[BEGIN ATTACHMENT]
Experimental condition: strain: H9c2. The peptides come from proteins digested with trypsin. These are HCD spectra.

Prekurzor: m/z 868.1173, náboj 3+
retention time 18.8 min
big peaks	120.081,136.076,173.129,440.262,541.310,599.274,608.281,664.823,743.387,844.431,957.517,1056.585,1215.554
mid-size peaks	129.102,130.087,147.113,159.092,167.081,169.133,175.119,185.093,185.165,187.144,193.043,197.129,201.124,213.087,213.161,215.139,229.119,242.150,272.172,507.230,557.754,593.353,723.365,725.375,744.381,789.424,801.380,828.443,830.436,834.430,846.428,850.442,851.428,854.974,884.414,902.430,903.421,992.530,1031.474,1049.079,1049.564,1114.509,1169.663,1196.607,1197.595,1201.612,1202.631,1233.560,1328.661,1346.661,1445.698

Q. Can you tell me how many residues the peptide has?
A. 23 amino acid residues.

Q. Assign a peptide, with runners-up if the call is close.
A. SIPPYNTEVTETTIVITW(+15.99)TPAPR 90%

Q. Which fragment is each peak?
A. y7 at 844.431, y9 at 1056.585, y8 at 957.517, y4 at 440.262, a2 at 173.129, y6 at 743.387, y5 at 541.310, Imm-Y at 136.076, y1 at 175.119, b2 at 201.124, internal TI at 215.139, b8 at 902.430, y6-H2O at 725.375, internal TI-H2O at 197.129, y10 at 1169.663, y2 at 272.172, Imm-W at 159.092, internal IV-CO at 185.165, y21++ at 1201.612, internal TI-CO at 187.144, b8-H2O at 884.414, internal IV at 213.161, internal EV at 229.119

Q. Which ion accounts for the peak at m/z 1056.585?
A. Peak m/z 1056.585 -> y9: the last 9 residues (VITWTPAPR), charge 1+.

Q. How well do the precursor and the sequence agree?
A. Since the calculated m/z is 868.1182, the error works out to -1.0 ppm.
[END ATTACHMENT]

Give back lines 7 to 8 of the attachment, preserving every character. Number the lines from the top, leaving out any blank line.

A. 23 amino acid residues.

Q. Assign a peptide, with runners-up if the call is close.